Edinburgh celebrating its Georgian heritage

Published: 06 March 2017

Edinburgh is celebrating its Georgian heritage this month with a signature light projection event that forms part of Scotland's Year of History, Heritage and Archaeology 2017. Cllr Richard Lewis, Culture & Sports Convener at City of Edinburgh Council, explains more...

What is the Year of History, Heritage and Archaeology 2017?

The Year of History, Heritage and Archaeology 2017 is a celebration of Scotland’s people, our distinct culture and traditions, our historic landscapes, attractions and icons – as well as our hidden gems and amazing stories.  

George Street is a flagship avenue in the New Town and home to many original buildings including the Assembly Rooms. It opened in 1787, meaning it celebrates its 230th birthday this year. It...remains one of Edinburgh’s most beautiful venues.

Cllr. Richard Lewis, Culture and Sports Convener, City of Edinburgh Council

 

Scotland’s history and heritage is what defines the country for many visitors – and this is an opportunity to celebrate the year through a range of existing and brand new events. Edinburgh’s Georgian Shadows is one of these and features in a searchable themed year calendar on visitscotland.com 

Visitors will be able to imagine what it was like to visit and live in the New Town in the 18th century, with buildings and windows brought to life through tricks of shadow and light.

What does Edinburgh’s Georgian Shadows involve?

Georgian Shadows will turn a stroll along George Street into a trip through time. Visitors will be able to imagine what it was like to visit and live in the New Town in the 18th century, with buildings and windows brought to life through tricks of shadow and light.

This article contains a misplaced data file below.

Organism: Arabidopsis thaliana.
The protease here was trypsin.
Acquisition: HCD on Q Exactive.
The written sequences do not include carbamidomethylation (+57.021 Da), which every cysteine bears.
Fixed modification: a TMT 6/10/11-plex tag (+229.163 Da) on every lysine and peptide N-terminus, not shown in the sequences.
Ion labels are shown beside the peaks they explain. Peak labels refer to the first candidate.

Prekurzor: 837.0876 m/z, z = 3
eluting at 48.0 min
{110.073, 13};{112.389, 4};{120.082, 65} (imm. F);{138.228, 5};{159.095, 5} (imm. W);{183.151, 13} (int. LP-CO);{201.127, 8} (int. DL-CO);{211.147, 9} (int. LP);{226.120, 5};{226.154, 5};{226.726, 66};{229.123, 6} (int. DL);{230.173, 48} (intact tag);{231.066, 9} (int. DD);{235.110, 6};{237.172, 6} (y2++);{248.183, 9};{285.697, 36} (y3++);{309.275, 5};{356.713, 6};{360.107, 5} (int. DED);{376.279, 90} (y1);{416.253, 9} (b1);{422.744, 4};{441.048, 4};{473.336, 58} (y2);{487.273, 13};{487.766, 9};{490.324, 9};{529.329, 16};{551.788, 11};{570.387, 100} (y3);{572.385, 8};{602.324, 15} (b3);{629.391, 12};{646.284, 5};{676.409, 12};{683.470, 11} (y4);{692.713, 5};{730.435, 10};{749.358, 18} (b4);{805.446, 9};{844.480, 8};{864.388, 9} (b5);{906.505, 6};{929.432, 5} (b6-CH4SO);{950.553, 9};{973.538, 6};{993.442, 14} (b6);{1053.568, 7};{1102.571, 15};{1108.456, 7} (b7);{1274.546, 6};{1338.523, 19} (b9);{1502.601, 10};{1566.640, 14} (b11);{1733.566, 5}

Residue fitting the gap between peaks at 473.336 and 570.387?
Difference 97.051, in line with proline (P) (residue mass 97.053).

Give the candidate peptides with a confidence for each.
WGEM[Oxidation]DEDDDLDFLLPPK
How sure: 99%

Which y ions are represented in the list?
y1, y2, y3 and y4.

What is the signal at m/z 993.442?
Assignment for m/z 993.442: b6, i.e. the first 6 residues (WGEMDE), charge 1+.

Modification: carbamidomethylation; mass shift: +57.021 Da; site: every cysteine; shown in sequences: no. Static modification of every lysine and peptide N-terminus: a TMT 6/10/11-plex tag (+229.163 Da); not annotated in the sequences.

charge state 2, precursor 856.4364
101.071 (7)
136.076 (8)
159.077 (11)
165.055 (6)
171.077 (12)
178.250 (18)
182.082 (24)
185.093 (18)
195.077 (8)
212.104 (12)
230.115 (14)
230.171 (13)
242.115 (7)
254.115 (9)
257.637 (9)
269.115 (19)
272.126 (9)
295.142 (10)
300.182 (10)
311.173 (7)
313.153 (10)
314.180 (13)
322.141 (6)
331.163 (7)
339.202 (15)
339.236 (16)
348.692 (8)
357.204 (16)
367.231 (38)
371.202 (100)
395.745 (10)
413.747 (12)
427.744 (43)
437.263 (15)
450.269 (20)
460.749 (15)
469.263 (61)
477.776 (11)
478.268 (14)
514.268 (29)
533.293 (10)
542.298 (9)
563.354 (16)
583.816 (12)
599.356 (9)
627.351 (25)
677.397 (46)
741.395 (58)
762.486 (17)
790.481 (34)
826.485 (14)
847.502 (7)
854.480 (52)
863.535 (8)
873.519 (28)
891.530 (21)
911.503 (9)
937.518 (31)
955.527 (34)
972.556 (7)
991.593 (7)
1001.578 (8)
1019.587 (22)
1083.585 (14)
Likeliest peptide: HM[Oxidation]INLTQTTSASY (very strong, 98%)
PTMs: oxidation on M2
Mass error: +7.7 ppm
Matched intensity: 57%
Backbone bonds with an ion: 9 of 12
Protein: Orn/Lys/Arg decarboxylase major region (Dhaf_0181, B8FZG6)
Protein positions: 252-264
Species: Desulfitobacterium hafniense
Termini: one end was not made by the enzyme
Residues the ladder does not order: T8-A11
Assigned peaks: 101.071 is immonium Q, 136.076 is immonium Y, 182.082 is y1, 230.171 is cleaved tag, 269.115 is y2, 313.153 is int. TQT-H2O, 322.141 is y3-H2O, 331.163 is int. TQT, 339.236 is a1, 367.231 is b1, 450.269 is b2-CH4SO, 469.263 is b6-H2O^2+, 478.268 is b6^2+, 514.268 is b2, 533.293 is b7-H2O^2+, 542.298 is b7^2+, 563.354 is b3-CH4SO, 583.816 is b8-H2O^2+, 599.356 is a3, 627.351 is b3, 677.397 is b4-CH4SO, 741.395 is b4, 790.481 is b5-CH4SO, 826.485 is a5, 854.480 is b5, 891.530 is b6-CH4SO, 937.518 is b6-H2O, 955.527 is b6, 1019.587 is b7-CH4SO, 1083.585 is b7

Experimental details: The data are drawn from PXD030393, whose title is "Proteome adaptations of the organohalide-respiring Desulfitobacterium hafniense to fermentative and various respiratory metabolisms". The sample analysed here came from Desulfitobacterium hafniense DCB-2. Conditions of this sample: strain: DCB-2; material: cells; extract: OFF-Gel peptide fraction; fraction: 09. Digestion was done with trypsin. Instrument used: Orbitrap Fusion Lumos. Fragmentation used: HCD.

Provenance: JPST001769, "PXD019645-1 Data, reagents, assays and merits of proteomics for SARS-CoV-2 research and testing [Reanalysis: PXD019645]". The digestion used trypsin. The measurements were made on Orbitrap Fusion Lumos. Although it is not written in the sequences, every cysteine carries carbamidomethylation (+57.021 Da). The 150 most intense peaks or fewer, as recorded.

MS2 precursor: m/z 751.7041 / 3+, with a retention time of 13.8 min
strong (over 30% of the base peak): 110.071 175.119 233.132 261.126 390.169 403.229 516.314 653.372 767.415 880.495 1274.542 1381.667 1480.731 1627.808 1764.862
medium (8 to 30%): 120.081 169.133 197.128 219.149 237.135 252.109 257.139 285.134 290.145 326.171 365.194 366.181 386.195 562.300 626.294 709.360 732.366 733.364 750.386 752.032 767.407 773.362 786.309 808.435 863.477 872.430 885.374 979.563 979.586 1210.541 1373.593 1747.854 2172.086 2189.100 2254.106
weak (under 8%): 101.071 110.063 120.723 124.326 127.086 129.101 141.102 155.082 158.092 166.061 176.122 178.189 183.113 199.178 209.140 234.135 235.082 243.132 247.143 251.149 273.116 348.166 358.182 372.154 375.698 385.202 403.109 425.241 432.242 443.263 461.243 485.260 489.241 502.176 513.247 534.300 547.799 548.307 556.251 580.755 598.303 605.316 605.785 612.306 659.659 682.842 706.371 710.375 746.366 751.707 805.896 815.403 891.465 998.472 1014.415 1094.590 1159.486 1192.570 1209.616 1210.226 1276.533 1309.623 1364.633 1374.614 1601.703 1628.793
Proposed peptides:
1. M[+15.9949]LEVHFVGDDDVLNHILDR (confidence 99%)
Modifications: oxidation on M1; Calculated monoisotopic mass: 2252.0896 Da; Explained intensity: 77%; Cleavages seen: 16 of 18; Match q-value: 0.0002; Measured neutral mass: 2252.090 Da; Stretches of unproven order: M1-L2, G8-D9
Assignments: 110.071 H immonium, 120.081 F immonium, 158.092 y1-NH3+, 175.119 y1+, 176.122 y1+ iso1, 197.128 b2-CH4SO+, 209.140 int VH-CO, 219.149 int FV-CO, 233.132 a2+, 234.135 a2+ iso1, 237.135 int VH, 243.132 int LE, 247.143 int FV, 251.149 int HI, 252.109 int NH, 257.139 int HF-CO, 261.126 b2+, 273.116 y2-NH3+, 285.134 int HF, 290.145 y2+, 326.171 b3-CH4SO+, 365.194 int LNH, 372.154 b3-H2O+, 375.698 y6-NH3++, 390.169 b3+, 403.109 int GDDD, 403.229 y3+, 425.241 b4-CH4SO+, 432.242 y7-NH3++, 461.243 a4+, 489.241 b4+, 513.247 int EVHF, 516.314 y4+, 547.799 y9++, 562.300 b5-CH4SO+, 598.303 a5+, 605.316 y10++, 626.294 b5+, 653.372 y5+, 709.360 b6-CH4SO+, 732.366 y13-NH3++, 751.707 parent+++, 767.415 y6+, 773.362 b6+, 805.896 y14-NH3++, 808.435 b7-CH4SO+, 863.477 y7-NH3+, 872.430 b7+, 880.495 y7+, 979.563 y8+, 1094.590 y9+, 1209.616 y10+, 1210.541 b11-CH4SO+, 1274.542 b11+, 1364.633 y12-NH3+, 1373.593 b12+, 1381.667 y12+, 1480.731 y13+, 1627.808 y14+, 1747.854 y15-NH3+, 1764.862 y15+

The centrepiece of the event will be St Andrew Square, where an animated story of how the New Town was planned will be told at the Melville Monument. The council has supported a number of light installations in recent years, from Bruce Munro’s Field of Light to the LED stick figures of KEYFRAMES. Edinburgh’s Georgian Shadows will once again transform this part of the city. 

Why was James Craig’s New Town plan so important?

James Craig is widely regarded as one of the most influential architects in Georgian history. His design of the New Town 250 years ago took place during Edinburgh’s ‘Age of Enlightenment’. Thanks to his town planning, a grand contrast to the Old Town was created which eased congestion in the city. Both parts of Edinburgh are now famous for their built history, and together are an important UNESCO World Heritage Site

George Street is a flagship avenue in the New Town and home to many original buildings including the Assembly Rooms. It opened in 1787, meaning it celebrates its 230th birthday this year. It became the focus for the social life of the New Town and remains one of Edinburgh’s most beautiful venues. The council refurbished and restored the Assembly Rooms in 2012, including historically accurate gilding, half a ton of Zoffany damask curtain fabric and 500,000 chandelier crystals. So a visit to the Assembly Rooms in 2017 still very special 230 years on. 

Georgian Shadows is a collaboration between Edinburgh Tourism Action Group, Edinburgh World Heritage, EventScotland, Essential Edinburgh, Marketing Edinburgh and the City of Edinburgh Council.

Who is behind this event and what does it hope to achieve?

Georgian Shadows is a collaboration between Edinburgh Tourism Action Group, Edinburgh World Heritage, EventScotland (as part of the Year of History, Heritage and Archaeology), Essential Edinburgh, Marketing Edinburgh and the City of Edinburgh Council

This partnership approach has helped us create a fitting celebration of the anniversary of the New Town Plan. It’s especially exciting that the installation is taking place in the 70th anniversary of Edinburgh’s world-famous festivals. (Edinburgh International Festival, Edinburgh Festival Fringe and Edinburgh International Film Festival were created in 1947).

Culture and creativity, heritage and history are so entwined in Edinburgh. Georgian Shadows celebrates all of this, is free (paid tours are available), takes place every evening between 5:30pm and 8:30pm, and runs until 26th March 2017.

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